The panel commented: “It is not clear to the Panel why Dr Barton noted on Mrs Coates’s admission to the hospital: ‘Please make comfortable’ and ‘I am happy for my staff to confirm death’. According to the records, the plan was that Mrs Coates would be rehabilitated and return home.”

When admitted, Mrs Coates had been prescribed paracetomol by her previous hospital, and although “sometimes confused”, she was able to feed herself.

Just over a month later, on the 13th July, she was given a syringe driver of strong opiates as prescribed in late June by Dr Jane Barton.

On the 15th July, doses for each of the components of the syringe driver medication were doubled. At 09:15, a syringe driver containing diamorphine 40 mg, midazolam 40 mg and hyoscine 800 micrograms was commenced.

She died at 5.30pm that day. 

The panel commented: “The Panel has found no document to confirm the rationale for the administration and doubling of the dose of diamorphine, midazolam and hyoscine on 15 July. The Panel has not seen any document in the medical records to confirm that diamorphine, midazolam and hyoscine were clinically indicated on 15 July.”

Gladys Richards was recovering from a hip replacement at Gosport – where she died days after being admitted

Gladys Richards was aged 91 in 1998 and resident in a nursing home. She had severe dementia, but was mobile and settled most of the time, according to her carers.

After a fall, she dislocated her right hip, and was given a hip replacement, and was recovering for it at Gosport hospital.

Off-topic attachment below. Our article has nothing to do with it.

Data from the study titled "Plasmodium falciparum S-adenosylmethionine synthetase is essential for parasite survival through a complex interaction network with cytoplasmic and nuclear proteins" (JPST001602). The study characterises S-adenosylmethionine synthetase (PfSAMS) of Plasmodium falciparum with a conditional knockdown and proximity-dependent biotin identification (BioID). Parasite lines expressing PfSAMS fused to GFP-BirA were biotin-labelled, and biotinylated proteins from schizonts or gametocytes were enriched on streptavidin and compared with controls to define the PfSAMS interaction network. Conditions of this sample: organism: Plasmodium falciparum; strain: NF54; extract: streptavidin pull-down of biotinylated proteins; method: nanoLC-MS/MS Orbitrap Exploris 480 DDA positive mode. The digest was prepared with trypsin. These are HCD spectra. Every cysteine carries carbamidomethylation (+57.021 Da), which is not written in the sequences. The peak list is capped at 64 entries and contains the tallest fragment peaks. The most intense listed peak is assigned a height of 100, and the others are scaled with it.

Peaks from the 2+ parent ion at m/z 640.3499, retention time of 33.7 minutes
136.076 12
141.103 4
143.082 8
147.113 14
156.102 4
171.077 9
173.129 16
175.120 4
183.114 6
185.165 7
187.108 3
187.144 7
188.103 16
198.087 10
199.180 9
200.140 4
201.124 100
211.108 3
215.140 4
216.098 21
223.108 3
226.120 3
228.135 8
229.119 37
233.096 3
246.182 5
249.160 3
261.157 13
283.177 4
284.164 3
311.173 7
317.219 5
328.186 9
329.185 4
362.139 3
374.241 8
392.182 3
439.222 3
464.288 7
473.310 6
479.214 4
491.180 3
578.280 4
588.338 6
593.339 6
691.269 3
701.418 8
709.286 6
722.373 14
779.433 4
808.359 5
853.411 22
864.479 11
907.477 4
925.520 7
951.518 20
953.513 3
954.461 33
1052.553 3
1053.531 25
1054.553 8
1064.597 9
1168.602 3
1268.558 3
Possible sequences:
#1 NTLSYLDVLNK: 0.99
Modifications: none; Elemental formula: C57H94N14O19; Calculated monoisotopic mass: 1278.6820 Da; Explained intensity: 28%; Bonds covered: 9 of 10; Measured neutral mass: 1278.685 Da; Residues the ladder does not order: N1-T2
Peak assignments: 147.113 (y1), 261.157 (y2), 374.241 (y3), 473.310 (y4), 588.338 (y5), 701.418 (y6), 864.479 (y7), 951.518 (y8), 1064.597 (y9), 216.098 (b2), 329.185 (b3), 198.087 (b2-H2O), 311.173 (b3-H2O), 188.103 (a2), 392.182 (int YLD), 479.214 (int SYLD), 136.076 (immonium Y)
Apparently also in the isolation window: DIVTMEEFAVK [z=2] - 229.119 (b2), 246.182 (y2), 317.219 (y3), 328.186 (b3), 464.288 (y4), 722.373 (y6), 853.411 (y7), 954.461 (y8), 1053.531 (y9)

Her doctors from Haslar hospital were hoping she would get back on her feet after some recuperation at Gosport, and wrote in her notes: “despite her dementia she should be given the opportunity to try to re-mobilise.” 

Dr Barton wrote in the records as she was admitted: not obviously in pain please make comfortable … I am happy for nursing staff to confirm death.”

Mrs Richards died days later.

Gladys Richards ‘enjoyed a cup of tea’

Credit:
 Solent News & Photo Agency

The panel commented: “It is not clear from the medical records why Dr Barton requested that Mrs Richards be ‘made comfortable’ (be treated palliatively) and noted that she was ‘happy for nursing staff to confirm death’ in circumstances where Dr Reid had decided Mrs Richards should be given the opportunity to remobilise.”

She was transferred to Gosport on 11 August. She was not fully weight bearing; however, she was walking with the aid of two nurses and a Zimmer frame, and needed help with washing and dressing, as well as eating and drinkings. However, she enjoyed a cup of tea. Her recommended drug treatment on transfer to the hospital was haloperidol suspension, lactulose and co-codamol.

Dr Barton wrote prescriptions for strong opiates that day; a prescription for morphine oral solution 2.5–5 ml (5–10 mg morphine) every four hours as required, and diamorphine 20–200 mg, hyoscine 200–800 micrograms and midazolam 20–80 mg to be administered by subcutaneous infusion over 24 hours. On 12 August, Dr Barton wrote further prescriptions for morphine oral solution 2.5–5 ml (5–10 mg morphine) every four hours and 5 ml (10 mg morphine) in the evening as required. Three doses of morphine oral solution 10 mg were administered to Mrs Richards on 11 and 12 August.

She then had a fall on the 13th August, and was transferred to Haslar Hospital for two days. The hospital wrote to Gosport that she was “fully weight bearing” and encouraged nurses to help her move while in bed. When she was transferred back to Gosport on the 17th, she was given more morphine.